We also reject husband's argument that the trial court erred by finding that wife rebutted the statutory presumption with respect to the down payment and costs for refinancing the Lasater residence in 2013. The trial court implicitly found that the payment was made from wife's “separate” funds. That finding is supported by evidence showing that wife's nonjoint Capital One savings account was the source of that payment, which, as noted above, was an account into which husband did not deposit funds and over which he did not exercise any control. In addition, in the years preceding the refinance, husband had very little income, while wife continued to receive a salary from full-time employment. Accordingly, there was sufficient evidence for wife to establish by a preponderance that husband did not contribute equally to the acquisition of those funds.

Having concluded that there was sufficient evidence to support the trial court's findings that wife rebutted the presumption of equal contribution as to each of the above-discussed marital assets, we turn to whether, under the relevant statutory and equitable considerations, the trial court's division of property satisfied the requirement that the division be “just and proper in all the circumstances.” See Kunze, 337 Or at 135 (“[T]he court's final inquiry as to the ‘just and proper’ division concerns the equity of the property division in view of all the circumstances of the parties.”). “ ‘The trial court's ultimate determination as to what property division is “just and proper in all the circumstances” is a matter of discretion,’ and that discretionary determination should not be disturbed unless ‘the trial court misapplied the statutory and equitable considerations that ORS 107.105(1)(f) requires.’ ” Fine and Fine, 272 Or App 307, 316-17, 355 P3d 198 (2015) (quoting Kunze, 337 Or at 136). “Absent an error in methodology or an outcome outside of the legally permissible range, we will affirm a trial court's determination as to what property division is just and proper.” Van Winkel and Van Winkel, 289 Or App 805, 810, ___ P3d ___ (2018).

When a party rebuts the presumption of equal contribution as to an asset, “it is ‘just and proper’ to award that marital asset separately to the party who has overcome the statutory presumption,” Kunze, 337 Or at 135, “unless other considerations make it just and proper to distribute it differ-ently,” Fay and Fay, 251 Or App 430, 437-38, 283 P3d 945 (2012). In addition to the presumption of equal contribution, relevant equitable considerations include “the preservation of assets; the achievement of economic self-sufficiency for both spouses; the particular needs of the parties ***; and *** the extent to which a party has integrated a separately acquired asset into the common financial affairs of the marital partnership through commingling.” Kunze, 337 Or at 136. In evaluating the extent to which a party has commingled separate property, the relevant inquiry is whether the spouse who separately acquired the asset “ ‘intended for that property to become the joint property of the marital estate.’ ” Tsukamaki, 199 Or App at 585 (quoting Kunze, 337 Or at 142). In assessing that spouse's intent, courts consider “ ‘(1) whether the disputed property was jointly or separately held; (2) whether the parties shared control over the disputed property; and (3) the degree of reliance upon the disputed property as a joint asset.’ ” Id. at 585 (quoting Kunze, 337 Or at 141).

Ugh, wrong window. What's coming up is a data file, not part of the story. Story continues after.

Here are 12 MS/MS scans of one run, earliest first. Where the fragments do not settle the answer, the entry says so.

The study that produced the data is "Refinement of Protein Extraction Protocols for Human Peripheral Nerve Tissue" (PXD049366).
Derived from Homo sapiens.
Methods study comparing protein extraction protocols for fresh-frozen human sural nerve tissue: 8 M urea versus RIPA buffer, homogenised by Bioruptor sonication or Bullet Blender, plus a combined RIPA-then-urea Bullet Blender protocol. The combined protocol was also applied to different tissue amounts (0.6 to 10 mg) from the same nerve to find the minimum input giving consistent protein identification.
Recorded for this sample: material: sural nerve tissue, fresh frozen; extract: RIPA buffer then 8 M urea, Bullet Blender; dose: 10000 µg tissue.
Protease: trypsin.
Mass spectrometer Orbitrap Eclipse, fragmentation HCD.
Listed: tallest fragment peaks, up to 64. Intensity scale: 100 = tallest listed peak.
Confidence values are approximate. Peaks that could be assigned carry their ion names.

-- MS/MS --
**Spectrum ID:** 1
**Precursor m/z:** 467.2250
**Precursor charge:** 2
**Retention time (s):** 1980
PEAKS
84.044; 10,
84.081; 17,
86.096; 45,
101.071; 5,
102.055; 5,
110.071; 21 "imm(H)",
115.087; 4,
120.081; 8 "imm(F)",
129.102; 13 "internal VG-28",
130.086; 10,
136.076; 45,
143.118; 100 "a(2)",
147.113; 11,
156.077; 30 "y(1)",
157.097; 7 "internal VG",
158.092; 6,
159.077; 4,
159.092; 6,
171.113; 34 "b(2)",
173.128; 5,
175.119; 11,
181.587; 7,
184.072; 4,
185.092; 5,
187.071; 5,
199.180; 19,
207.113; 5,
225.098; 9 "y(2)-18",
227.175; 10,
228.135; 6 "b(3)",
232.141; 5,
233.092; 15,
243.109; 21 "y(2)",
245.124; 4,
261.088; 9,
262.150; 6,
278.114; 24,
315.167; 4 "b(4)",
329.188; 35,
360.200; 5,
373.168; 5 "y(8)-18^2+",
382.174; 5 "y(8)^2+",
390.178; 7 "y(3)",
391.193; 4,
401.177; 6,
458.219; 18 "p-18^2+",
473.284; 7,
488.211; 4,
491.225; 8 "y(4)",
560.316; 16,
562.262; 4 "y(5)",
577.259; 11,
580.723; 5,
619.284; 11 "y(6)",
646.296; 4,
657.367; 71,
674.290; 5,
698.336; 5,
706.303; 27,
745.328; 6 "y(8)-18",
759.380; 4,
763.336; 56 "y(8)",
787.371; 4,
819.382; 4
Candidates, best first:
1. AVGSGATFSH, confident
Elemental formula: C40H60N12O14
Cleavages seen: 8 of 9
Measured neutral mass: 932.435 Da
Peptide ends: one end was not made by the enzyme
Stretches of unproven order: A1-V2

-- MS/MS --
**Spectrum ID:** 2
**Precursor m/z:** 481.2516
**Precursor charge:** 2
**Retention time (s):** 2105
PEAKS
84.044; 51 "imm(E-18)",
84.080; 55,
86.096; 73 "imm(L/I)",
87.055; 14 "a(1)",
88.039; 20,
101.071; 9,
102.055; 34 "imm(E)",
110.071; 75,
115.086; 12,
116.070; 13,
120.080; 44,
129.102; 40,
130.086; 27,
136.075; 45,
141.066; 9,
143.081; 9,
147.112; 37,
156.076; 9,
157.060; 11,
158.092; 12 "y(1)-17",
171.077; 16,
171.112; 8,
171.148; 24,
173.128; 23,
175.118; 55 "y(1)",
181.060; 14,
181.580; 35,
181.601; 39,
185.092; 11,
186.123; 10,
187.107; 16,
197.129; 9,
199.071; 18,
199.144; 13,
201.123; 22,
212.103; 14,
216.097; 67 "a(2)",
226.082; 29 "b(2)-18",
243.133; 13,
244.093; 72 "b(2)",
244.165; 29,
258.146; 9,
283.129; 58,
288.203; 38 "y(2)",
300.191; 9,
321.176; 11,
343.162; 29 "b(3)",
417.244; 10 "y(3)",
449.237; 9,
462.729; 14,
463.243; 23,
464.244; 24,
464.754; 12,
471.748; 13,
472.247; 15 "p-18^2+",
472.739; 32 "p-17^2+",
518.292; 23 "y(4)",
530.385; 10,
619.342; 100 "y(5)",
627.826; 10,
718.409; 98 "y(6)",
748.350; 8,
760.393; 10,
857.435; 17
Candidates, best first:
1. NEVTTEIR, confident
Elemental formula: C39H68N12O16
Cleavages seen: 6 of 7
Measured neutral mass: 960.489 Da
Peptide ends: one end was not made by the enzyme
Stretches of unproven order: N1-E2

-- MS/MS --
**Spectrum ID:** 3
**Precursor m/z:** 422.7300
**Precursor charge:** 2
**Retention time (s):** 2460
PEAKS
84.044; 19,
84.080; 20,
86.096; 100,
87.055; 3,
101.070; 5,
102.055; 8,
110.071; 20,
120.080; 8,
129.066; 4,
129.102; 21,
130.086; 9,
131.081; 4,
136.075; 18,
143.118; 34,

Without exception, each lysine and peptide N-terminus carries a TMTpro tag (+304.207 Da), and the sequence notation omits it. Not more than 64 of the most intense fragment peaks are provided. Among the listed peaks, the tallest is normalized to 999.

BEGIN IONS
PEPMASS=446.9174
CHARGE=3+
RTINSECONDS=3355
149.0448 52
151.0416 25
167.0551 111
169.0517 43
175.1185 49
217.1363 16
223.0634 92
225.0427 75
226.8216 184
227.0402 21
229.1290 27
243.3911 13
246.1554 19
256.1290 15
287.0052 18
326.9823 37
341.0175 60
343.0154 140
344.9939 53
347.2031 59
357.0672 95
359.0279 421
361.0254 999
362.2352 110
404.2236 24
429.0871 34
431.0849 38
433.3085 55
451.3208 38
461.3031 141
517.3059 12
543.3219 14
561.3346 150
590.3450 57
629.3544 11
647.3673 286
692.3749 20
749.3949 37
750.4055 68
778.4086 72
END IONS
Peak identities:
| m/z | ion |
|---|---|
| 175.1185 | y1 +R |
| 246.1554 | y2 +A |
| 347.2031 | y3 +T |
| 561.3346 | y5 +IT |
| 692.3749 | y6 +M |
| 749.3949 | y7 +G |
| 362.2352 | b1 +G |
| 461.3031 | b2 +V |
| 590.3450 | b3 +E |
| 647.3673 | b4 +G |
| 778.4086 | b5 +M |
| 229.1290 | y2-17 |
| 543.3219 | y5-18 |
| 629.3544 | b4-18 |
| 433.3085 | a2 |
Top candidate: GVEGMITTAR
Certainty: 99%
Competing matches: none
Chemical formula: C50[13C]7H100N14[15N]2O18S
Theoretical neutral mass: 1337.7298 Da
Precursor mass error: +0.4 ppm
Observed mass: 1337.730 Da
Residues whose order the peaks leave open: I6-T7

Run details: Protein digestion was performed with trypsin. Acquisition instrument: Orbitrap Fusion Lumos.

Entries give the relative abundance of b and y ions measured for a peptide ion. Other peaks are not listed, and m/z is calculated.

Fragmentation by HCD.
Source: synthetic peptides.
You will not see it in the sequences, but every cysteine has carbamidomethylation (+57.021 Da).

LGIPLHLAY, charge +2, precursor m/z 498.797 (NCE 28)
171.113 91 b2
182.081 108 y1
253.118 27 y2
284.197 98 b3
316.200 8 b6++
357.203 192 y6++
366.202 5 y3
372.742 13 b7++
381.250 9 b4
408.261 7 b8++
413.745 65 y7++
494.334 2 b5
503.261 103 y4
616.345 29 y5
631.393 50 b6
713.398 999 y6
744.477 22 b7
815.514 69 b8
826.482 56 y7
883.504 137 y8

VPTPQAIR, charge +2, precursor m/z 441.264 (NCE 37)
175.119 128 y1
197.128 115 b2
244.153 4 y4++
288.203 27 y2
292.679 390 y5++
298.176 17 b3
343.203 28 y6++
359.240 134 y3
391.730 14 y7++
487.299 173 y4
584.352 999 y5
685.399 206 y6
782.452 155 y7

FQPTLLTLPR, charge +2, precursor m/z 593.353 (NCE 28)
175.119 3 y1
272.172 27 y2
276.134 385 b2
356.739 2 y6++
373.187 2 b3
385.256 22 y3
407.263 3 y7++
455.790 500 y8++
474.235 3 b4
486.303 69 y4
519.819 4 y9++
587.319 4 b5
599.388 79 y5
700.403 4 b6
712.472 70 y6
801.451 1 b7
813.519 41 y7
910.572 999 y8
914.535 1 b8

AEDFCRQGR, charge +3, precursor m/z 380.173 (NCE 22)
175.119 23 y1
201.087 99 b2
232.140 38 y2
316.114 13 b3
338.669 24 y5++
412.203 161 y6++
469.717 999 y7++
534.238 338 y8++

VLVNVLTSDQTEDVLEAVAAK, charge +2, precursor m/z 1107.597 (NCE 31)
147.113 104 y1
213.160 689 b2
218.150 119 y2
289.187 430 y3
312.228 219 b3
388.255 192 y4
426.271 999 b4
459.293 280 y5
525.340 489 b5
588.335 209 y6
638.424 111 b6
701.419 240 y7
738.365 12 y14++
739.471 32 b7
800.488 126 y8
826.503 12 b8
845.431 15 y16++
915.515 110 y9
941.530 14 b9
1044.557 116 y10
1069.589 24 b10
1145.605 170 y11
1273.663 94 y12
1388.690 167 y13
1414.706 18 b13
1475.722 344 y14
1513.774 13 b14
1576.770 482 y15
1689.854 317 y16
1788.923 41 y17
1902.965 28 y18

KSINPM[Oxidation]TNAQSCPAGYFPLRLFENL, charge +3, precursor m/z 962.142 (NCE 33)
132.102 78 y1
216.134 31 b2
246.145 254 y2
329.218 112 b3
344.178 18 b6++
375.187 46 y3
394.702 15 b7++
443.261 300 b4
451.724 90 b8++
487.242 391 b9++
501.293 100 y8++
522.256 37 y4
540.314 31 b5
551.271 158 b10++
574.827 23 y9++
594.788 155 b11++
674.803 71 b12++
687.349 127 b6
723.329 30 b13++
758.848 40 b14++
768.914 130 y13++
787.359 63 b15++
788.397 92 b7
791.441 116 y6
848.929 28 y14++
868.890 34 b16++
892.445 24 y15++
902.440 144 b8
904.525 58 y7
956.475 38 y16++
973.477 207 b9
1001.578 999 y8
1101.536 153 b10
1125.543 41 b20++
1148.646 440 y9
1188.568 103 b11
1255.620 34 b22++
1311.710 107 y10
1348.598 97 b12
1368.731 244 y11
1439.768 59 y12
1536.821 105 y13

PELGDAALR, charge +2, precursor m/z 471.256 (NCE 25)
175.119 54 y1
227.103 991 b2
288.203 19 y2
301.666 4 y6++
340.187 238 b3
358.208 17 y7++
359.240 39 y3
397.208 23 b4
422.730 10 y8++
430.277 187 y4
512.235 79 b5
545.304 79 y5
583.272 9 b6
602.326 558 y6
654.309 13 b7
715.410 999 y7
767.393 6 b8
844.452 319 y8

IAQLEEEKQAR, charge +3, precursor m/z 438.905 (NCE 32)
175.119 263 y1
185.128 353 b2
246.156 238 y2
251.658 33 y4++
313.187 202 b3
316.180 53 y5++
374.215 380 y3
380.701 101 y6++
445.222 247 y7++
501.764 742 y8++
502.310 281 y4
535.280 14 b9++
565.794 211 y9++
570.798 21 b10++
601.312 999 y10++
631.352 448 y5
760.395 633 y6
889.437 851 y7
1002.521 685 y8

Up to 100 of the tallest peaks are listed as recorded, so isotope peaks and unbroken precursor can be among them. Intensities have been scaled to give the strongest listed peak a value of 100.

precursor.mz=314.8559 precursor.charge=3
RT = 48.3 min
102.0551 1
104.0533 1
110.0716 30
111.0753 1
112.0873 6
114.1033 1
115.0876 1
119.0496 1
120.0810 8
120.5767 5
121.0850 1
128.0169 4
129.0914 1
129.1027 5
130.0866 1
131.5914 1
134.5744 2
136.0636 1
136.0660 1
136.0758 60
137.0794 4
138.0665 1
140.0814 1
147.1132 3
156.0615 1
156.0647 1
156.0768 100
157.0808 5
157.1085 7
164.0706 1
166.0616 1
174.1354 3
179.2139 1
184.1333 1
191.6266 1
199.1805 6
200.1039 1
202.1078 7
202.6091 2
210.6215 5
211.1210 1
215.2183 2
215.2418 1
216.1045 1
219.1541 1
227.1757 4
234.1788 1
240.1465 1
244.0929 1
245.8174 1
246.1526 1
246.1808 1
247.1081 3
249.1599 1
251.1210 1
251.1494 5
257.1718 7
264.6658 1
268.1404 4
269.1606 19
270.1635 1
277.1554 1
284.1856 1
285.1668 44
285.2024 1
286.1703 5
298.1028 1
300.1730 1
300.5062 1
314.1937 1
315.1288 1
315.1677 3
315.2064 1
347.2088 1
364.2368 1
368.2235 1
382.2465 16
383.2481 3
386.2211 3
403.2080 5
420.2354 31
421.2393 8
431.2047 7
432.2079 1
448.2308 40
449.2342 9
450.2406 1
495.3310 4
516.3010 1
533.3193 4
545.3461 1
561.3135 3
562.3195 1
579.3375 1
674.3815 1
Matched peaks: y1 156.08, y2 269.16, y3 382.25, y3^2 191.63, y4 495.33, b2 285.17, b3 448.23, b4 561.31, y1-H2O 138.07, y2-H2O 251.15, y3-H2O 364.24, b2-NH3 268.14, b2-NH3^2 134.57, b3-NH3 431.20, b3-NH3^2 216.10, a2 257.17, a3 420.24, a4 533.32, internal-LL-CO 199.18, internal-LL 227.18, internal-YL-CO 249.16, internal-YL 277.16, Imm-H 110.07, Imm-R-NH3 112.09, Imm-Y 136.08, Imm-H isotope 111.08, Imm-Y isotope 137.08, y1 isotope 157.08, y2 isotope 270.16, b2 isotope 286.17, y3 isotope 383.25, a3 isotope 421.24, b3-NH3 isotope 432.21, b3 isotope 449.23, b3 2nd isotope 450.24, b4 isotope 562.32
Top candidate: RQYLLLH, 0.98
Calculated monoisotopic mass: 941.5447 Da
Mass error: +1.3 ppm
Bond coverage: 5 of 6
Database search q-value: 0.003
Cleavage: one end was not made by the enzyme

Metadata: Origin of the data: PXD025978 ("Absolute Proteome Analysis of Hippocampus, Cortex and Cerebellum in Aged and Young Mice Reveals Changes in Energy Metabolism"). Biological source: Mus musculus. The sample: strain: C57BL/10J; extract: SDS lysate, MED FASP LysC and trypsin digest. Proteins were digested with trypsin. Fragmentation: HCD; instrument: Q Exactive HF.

As a preliminary matter, husband contends that the trial court failed to adequately explain the basis for its chosen property division, arguing that “we cannot tell” whether the trial court considered relevant factors (such as commingling) in determining that wife's proposed property division was just and proper under the circumstances.

“ ‘[T]o earn the measure of deference to which discretionary decisions are entitled on appeal, a trial court's property award must reflect the exercise of discretion under the correct methodology, and it must lie within the range of legally permissible outcomes.’ ” Van Winkel, 289 Or App at 810 (quoting Olson and Olson, 218 Or App 1, 16, 178 P3d 272 (2008)). “[A]lthough a court's explanation of its decision ‘need not be lengthy or complex,’ it must comport with the applicable legal framework and describe the basic reasons for the decision.' ” Fine, 272 Or App at 320 (quoting Olson, 218 Or App at 15). Here, we conclude that, when viewed in context, the trial court's rulings provide a sufficient explanation for its property division.

Before the trial court, husband argued that he should be awarded half of the value of all of the parties' accounts because, according to him, the couple had not agreed to keep their finances separate. He argued that all of the jointly held bank accounts contained what the couple considered to be joint funds. He also argued, in essence, that because wife had moved funds from joint accounts into her separate accounts, joint funds had been commingled with her separate funds. Wife argued that the parties maintained separate finances throughout the marriage and that the only assets that they intended to “commingle” were “their joint real and personal property, [the] rental account, and [the] operating fund.” After the parties rested, the trial court engaged in a colloquy with the parties, and, at one point, had a discussion with husband about his ability to get health insurance once the dissolution was finalized. Before making its final decision, the trial court took the matter under advisement in order to further examine the parties' exhibits.